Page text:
Thank you for writing and sharing your views on Bill C-10 (An Act to amend the Broadcasting Act and to make related and consequential amendments to other Acts).
We wanted to see the Broadcasting Act updated to ensure that tech giants like Google and Facebook be required to pay their fair share and be on a level playing field with Canadian companies. But, like many, we were disappointed with the initial wording of Bill C-10 and its failure to address the concerns of Canadians about how user-generated content would be affected. Yet, despite lengthy bickering between the Liberals and Conservatives, New Democrats worked to improve the bill and supported amendments to protect individual rights, stand up to the tech giants, and ensure the arts community gets a fairer deal. Ultimately, because these changes exempt individuals from the Act and protect Canadian culture and heritage sector, we supported Bill C-10.
What’s more, the powers of the CRTC are limited to broadcasters only – the legislation specifically excludes individuals from regulation and users who upload content to social media services are not subject to the Act.
NDP MP Charlie Angus offers his update on Bill C-10 below.
Again, we appreciate hearing from you.
Office of Jagmeet Singh, M.P. (Burnaby South)
Leader, Canada’s New Democrats
June 22, 2021
Contrary to what the Conservatives are telling you, Justin Trudeau is not creeping your Facebook page, and he is not going to silence your right to free speech. So let’s deconstruct what Bill C-10 is actually about.
The bill was supposed to update legislation to ensure that the tech giants like Google and Facebook finally began to pay their fair share. This is an issue that has become a focus for countries around the world.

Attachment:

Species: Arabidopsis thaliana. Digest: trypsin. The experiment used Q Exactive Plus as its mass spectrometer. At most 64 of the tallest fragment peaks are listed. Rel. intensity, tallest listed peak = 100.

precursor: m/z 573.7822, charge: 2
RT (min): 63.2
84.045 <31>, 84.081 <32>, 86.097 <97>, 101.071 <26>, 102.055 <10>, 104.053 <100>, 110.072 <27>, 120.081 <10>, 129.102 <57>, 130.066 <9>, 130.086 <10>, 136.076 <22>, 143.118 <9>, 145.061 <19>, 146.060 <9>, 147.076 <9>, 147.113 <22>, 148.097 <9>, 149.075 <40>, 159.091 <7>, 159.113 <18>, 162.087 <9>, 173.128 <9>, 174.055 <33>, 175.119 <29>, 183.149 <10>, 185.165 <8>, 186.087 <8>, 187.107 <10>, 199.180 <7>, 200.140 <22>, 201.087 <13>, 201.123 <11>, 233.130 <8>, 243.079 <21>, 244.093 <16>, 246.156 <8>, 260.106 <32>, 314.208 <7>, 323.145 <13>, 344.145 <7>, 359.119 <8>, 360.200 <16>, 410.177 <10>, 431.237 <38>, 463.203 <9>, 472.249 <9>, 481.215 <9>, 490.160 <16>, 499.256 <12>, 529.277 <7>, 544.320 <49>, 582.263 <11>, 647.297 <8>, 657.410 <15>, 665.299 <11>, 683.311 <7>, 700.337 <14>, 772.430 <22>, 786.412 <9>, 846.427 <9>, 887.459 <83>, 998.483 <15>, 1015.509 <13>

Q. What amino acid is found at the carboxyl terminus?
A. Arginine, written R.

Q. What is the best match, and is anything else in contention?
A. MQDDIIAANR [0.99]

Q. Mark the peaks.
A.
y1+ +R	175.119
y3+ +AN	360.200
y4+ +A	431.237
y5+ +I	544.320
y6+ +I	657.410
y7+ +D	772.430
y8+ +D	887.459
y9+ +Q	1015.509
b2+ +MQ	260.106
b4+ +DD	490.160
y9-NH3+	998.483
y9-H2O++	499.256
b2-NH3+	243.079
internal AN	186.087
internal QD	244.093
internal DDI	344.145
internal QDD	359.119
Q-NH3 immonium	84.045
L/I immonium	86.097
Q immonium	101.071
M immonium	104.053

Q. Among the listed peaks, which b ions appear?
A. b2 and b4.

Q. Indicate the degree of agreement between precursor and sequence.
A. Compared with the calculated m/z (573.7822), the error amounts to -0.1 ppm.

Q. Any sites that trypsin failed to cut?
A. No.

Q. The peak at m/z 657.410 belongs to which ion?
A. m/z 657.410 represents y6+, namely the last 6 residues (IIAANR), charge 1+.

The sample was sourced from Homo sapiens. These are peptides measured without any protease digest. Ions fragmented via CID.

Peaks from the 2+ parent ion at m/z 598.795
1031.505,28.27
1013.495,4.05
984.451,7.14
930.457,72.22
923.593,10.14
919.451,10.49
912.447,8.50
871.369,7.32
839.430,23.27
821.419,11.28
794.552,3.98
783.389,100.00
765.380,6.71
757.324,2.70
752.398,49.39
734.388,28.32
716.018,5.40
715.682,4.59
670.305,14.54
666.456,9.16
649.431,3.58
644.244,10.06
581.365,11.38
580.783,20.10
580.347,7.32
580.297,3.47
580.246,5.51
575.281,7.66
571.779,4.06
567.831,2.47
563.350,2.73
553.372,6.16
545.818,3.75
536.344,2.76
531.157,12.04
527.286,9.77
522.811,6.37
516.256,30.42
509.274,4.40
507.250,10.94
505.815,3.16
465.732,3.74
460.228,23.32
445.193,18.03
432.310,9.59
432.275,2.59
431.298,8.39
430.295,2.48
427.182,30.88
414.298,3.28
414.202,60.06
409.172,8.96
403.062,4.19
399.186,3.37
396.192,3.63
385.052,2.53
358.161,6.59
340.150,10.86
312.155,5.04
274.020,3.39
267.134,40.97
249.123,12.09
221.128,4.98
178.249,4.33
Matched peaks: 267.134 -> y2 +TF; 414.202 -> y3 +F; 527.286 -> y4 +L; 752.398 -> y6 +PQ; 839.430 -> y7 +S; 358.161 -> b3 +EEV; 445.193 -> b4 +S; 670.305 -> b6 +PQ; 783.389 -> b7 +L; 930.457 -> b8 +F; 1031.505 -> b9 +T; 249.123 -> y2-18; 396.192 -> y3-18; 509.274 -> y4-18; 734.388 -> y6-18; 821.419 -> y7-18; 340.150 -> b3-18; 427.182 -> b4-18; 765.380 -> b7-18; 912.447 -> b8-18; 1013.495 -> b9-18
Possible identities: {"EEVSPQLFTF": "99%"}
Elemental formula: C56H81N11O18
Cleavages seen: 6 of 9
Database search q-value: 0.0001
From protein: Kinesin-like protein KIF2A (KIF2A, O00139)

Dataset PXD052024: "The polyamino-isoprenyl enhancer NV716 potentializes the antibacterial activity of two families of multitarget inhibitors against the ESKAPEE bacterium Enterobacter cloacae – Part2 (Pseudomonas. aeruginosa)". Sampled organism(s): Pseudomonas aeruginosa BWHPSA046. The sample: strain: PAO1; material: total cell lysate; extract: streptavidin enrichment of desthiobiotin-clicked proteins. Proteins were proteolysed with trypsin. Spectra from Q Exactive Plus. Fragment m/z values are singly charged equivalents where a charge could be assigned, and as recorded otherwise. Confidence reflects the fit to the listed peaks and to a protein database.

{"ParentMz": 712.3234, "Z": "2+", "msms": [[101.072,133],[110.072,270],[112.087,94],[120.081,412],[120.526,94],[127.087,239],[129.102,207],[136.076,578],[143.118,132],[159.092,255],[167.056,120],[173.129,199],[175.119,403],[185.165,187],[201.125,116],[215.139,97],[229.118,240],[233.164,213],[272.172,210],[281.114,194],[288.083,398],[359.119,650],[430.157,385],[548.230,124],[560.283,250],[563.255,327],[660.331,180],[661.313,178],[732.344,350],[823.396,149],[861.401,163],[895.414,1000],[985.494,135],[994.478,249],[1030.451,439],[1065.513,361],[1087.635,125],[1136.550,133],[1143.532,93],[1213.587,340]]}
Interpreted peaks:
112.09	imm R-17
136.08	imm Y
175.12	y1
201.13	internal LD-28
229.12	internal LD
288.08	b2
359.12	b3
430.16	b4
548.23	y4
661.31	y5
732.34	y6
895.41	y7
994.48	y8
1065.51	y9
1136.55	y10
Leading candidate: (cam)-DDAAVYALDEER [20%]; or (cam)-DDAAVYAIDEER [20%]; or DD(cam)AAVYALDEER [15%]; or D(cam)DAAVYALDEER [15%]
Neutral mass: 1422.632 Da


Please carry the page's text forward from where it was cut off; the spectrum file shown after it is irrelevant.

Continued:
The point person for this bill was Minister Steven Guilbeault, who blew it from the get-go. He turned this legislation into a four-alarm dumpster fire. The legislation was poorly constructed, and Guilbeault couldn’t explain to Canadians how “user-generated content” played into the government’s strategy.
The Conservatives jumped on this and claimed this bill was an attack on free speech. But, on the other hand, both the Liberals and Bloc declared they would vote for the bill as it was, and they had the votes to pass this poorly constructed bill into legislation.
The New Democrats took the position that rather than let a problematic bill get rubber-stamped, we would focus on amendments to ensure that people’s rights were not affected. We worked hard at committee to close the Liberals’ loopholes and provided fixes to the problems in this bill.We voted in favour of a second Charter review to ensure that Broadcasting Act does not infringe on personal freedom of expression – and that review was done. In addition, we supported a motion to force the Ministers of Justice and Heritage to appear at committee to address concerns over freedom of expression.
We proposed that the committee meet more often and for longer hours to get the job done. We voted against closing the debate and even put forward a motion to extend debate through the summer months.
The government rejected these proposals.We have fought to protect freedom of expression AND ensure that the web giants are on an even playing field with Canadian companies. Canadian media and content are under extreme pressure, and the web giants have a competitive advantage right now. This unbalanced playing field must end, and it will end with this legislation.
Thanks to the amendments, C-10 is now clear – it protects individual rights to free expression on all platforms. This bill limits the CRTC powers to broadcasters, and the legislation specifically excludes individuals from regulation. Users who upload content to social media services are not subject to the Act.In fact, the bill now contains four sections specifically exempting individuals from the Act. In addition, and vitally, this bill will protect Canadian culture and heritage sector.
With C-10, the Liberals created a political dumpster fire. The Conservatives threw gasoline on the fire. New Democrats stayed focused on three key goals – standing up to the tech giants, protecting individual rights online and ensuring that the Canadian arts community will get a better deal from the massive profits being made by companies like Google and Facebook.
We’re in this together.
Charlie Angus, M.P. (Timmins—James Bay)